3. Thank you Debbie for this opportunity. It was nice to read about some of the Michigan lighthouses (born/raised/still live here). There are several I’ve seen–the one by Mackinac island/City, Grand Haven, and Port Huron.


  4. I live on Long Island, NY & love the Montauk Point Lighthouse which is at the easternmost point of Long Island. It was built in 1796 and it’s the first lighthouse in New York State & the fourth oldest active lighthouse in the US. The views from the lighthouse of the Atlantic Ocean & the surrounding area are just spectacular. It’s definitely worth the trip to see it.


    1. I live on Long Island, too, Susanna, and I agree that the Montauk Lighthouse is one of the best to visit. Good luck in the contest, neighbor 🙂


    2. Congratulations, Susanna. You’ve won the paperback copy of Sea Scope. I’ve emailed you details on how to claim your prize. Thanks for entering, and I hope you enjoy the book.


      1. Thank you Debbie for the win! Can’t wait to read the book. I’ve emailed you my mailing details.


  5. I love lighthouses wherever they are located. I have been to many in the south but I love the one in Madisonville, Louisiana, as my Cajun hubby is from that state (Morgan City) and I lived in St. Catherine (New Orleans east) for over 3 years! I would love to enter a picture but I don’t know how to do that! PS: I already have and read Sea Scope and loved it!


  6. Currituck Beach Lighthouse in Corolla, NC on the Outer Banks is the only lighthouse I have been up in. We used to visit Sullivan’s Island SC but the lighthouse was closed to the publice. I would love to visit others. A lighthouse tour of the country would be fun.


  7. The only lighthouse I have been up in is the Currituck Beach Lighthouse in Corolla, NC We used to vacation on Sullivan’s Island , SC but that lighthouse was not open to the public. I would love to visit other lighthouses. A lighthouse tour of the country would be fun.


  8. We went to the Outer Banks in 2005 Cape Hatters but we saw Currituck, Bodie and Ocracoke lighthouses it was a great trip. Thanks for the chance.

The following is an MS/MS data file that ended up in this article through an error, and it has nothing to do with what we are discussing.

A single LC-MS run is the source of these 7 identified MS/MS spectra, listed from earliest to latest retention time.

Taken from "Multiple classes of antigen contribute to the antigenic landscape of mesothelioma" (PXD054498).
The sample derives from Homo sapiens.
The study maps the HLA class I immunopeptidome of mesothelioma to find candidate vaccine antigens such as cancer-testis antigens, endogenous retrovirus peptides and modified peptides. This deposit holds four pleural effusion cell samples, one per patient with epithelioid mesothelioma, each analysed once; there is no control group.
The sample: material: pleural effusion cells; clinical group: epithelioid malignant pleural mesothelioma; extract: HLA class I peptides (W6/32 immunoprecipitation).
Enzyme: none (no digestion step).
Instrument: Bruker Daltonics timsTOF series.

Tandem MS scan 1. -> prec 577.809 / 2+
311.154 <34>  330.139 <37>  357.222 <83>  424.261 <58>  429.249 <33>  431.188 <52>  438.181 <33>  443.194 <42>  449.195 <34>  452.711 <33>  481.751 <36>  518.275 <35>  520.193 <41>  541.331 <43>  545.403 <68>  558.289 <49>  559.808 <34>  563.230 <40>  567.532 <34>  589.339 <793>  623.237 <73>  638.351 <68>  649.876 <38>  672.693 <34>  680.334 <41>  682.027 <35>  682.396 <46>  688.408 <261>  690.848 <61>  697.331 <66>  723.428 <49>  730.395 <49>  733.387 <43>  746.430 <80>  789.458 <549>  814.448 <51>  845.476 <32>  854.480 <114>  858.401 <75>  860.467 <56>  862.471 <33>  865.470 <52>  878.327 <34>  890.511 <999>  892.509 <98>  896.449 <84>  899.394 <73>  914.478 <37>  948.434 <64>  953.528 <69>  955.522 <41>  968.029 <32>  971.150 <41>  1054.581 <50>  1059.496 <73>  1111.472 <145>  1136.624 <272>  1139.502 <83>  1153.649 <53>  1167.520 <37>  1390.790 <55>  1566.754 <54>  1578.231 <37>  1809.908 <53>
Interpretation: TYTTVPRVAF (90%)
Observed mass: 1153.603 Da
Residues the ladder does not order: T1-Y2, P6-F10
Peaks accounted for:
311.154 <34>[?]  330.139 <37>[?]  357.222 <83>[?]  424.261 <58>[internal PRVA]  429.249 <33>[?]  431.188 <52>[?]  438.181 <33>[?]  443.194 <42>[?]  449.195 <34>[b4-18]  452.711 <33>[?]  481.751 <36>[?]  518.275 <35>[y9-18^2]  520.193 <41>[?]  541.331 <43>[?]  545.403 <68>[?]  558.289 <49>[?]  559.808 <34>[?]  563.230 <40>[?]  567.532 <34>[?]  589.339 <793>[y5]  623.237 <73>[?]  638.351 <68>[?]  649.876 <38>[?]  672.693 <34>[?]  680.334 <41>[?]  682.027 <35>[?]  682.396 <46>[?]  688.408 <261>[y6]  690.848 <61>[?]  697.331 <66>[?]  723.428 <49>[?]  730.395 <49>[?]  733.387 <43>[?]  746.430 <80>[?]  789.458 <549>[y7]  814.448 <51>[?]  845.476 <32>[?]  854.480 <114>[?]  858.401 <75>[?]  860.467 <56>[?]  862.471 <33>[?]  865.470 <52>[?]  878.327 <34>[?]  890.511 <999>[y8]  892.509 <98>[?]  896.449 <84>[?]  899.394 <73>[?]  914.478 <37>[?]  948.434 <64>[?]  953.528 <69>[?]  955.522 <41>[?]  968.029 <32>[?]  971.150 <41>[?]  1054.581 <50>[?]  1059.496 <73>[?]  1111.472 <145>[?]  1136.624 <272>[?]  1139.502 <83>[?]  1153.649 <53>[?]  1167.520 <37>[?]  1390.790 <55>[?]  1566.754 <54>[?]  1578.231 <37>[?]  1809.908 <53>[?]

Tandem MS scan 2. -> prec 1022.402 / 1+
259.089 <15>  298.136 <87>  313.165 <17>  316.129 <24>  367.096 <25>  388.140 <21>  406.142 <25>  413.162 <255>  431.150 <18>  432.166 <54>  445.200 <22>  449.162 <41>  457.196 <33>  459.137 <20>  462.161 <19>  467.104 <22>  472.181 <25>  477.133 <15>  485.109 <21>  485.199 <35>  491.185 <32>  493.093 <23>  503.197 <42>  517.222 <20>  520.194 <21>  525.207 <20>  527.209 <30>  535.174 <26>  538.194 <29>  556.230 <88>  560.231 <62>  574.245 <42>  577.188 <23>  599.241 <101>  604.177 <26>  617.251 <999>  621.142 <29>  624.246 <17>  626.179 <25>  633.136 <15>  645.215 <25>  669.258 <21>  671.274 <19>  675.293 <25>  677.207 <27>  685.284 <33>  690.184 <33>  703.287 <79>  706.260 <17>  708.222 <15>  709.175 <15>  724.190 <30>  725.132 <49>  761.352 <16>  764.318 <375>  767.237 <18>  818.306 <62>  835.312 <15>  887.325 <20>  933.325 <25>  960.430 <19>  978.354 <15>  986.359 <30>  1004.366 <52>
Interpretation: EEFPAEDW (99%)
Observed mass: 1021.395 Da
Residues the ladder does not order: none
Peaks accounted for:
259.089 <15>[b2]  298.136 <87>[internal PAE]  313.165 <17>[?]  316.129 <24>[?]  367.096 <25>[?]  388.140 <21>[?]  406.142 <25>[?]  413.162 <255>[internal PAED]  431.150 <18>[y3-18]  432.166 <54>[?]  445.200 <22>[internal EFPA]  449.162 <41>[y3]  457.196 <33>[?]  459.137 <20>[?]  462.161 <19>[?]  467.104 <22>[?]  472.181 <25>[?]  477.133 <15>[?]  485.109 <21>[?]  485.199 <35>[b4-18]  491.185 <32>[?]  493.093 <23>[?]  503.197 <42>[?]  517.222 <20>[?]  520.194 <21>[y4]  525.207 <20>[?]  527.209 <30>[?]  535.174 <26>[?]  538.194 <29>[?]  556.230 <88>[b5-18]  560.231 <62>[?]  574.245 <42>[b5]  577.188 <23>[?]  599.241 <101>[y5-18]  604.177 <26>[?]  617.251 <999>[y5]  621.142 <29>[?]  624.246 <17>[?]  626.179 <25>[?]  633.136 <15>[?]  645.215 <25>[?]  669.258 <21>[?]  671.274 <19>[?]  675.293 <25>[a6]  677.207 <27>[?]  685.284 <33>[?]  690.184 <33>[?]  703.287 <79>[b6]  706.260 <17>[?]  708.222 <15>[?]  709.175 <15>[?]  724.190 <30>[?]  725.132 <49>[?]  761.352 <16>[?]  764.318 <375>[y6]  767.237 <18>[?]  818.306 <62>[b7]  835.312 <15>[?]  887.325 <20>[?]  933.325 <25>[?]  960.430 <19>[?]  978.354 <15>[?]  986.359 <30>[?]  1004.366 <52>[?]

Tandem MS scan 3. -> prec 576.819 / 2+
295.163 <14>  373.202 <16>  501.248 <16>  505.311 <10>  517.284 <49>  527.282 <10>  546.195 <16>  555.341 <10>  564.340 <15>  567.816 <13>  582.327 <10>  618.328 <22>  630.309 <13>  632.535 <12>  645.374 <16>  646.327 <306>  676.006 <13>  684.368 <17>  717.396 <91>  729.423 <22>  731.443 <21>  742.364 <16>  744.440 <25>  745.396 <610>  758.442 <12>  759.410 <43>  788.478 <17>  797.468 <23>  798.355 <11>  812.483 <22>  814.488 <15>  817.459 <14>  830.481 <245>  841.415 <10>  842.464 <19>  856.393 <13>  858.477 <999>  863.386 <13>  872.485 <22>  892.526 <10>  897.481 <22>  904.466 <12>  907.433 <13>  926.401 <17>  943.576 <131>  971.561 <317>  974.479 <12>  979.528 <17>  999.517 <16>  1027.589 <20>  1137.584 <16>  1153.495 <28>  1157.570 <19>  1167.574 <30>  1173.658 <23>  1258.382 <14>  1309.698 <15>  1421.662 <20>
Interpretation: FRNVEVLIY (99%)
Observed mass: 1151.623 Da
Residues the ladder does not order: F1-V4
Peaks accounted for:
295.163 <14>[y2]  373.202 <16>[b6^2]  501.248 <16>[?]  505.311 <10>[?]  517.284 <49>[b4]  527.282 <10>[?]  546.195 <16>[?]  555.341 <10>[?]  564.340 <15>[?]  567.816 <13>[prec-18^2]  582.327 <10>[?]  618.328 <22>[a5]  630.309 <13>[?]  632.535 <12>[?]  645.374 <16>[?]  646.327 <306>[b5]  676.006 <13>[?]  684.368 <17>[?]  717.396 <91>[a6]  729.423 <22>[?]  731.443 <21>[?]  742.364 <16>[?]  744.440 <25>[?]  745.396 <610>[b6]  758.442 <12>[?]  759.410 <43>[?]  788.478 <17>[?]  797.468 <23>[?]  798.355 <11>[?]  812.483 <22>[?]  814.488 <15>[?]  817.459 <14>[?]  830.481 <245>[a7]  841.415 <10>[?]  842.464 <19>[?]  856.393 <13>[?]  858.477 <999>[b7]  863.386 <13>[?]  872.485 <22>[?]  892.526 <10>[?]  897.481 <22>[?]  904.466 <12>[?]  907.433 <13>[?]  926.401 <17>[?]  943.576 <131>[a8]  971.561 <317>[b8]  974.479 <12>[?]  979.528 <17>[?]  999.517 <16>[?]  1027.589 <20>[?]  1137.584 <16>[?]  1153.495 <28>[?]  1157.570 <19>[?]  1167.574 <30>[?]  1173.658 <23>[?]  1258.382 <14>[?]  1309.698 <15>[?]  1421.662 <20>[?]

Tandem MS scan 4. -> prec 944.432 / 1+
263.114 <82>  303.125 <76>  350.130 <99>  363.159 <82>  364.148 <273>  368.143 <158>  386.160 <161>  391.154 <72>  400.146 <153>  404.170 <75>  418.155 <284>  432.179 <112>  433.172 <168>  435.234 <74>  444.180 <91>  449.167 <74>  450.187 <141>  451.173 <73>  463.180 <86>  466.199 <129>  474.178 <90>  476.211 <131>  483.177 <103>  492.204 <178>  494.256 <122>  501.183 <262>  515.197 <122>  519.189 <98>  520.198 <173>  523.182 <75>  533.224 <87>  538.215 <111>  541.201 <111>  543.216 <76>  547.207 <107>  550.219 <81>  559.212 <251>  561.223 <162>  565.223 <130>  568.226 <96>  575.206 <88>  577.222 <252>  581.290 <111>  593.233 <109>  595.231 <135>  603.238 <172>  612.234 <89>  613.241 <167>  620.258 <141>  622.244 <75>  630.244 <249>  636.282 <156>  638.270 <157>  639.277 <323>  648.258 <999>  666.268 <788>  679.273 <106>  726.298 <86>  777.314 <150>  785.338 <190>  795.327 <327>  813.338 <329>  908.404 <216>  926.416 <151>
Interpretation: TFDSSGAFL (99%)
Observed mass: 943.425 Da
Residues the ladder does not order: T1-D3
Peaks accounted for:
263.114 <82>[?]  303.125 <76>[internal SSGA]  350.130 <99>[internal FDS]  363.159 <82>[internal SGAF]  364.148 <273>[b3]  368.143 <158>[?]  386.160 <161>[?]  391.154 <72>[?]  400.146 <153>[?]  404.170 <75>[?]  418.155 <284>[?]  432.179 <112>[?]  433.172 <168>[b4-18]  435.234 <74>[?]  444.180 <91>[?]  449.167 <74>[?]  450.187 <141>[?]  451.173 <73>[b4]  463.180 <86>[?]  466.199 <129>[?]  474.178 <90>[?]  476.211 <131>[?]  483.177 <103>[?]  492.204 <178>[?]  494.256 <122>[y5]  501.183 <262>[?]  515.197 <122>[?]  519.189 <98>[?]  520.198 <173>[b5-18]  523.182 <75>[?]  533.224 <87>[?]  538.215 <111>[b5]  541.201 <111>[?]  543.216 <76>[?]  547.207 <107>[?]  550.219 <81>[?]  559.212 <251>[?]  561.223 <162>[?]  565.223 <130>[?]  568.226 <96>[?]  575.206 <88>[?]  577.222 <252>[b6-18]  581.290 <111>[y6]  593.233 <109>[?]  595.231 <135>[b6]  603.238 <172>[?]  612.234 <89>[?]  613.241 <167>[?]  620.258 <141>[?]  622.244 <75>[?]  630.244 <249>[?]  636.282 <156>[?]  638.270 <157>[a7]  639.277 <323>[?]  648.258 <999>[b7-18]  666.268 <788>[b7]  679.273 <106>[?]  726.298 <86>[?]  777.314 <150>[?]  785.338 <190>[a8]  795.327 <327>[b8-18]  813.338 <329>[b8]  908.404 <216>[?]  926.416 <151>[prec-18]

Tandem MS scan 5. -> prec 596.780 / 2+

9. I have always loved the Portland Maine Lighthouse. Whenever I go to Maine, I always have to stop by to see it.


  10. My favorite lighthouse is the Whitefish Point Lighthouse in Michigan. It’s on the shore of Lake Superior and you can tour the lighthouse and the keeper’s quarters. There is also a museum with exhibits about The Edmund Fitzgerald.


  11. Being in ky there arent many lighthouses nearby. I have always had a fascination and love for them however. Seems like I am drawn to them always finding paintings or pictures to look at long before the internet. I have watched several shows on educational channel about various lighthouses on both sides of the ocean. But the show that so intrigued me was one about various lighthouses being affected by climate change and erosion. And watched as this community raised the money to hire these really unique house movers known to take on extreme cases. Such as moving a lighthouse back from the edge of the coastline before it could be washed into the ocean. It was tricky and dangerous but they were able to get it jacked up and moved back from the edge. Safe now so it can still light the way. Sorry I cant remember where in the u.s. it was. But maybe someone else will.


    1. I’ve never been to Rhode Island. I can probably take the ferry to Block Island from Eastern LI. I’ve always wanted to visit Newport, too. Good luck in the contest, Kimberly.